U.S. Fish and Wildlife Service reopens comment period on proposal to list West Coast Fisher populations

The U.S. Fish and Wildlife Service (Service) has reopened the comment period on a proposal to list the West Coast population of fisher as threatened under the Endangered Species Act (ESA).  The Service has also extended its deadline to make a final decision whether to list the species to April 7, 2016.

The Service is opening a 30-day public comment period to solicit additional information to more fully inform the final listing decision. Specifically, the agency is seeking additional information on threats to the fisher population.

The fisher is a large, stocky, dark brown member of the weasel family, and is related to the mink, otter and marten. About the size of a house cat, the fisher has a long bushy tail, short rounded ears, short legs, and a low-to-the-ground appearance.

During the reopened comment period, the Service seeks information related to toxicants and rodenticides used at marijuana grow sites, including law enforcement information on the scope and severity of this problem, and trend data related to the use of toxicants/rodenticides. Previously submitted comments are in the record and they do not need to be resubmitted.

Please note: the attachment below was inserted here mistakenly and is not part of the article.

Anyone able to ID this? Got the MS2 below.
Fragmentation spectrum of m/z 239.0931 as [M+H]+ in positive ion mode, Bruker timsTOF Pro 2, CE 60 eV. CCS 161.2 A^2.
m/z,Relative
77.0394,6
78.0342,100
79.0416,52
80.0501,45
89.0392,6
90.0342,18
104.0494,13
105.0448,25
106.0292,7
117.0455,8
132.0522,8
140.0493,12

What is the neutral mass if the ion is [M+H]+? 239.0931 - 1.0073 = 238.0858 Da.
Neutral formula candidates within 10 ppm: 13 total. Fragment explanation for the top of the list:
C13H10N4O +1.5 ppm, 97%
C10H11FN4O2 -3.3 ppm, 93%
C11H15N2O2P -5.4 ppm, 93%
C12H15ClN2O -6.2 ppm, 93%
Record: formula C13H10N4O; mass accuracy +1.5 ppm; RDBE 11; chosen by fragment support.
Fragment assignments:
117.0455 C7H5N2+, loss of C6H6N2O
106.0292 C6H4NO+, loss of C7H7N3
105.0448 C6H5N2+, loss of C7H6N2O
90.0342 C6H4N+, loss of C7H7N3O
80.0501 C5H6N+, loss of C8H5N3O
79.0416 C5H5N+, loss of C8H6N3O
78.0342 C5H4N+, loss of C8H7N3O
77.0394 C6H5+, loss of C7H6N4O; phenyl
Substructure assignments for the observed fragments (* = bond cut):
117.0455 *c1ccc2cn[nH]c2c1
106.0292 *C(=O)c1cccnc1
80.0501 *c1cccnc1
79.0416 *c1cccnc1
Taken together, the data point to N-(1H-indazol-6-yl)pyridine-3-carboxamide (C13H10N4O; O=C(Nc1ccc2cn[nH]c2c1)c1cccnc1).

The Service is also seeking additional information for West Coast fisher population surveys, which will help assess fisher distribution and population trends. The Service is particularly interested in the surveys in which no fishers were found.

Additional guidance on submitting public comments can be found in the Federal Register notice at https://www.federalregister.gov (search for key word “fisher”), or on the agency website at: http://www.fws.gov/cno/es/fisher/.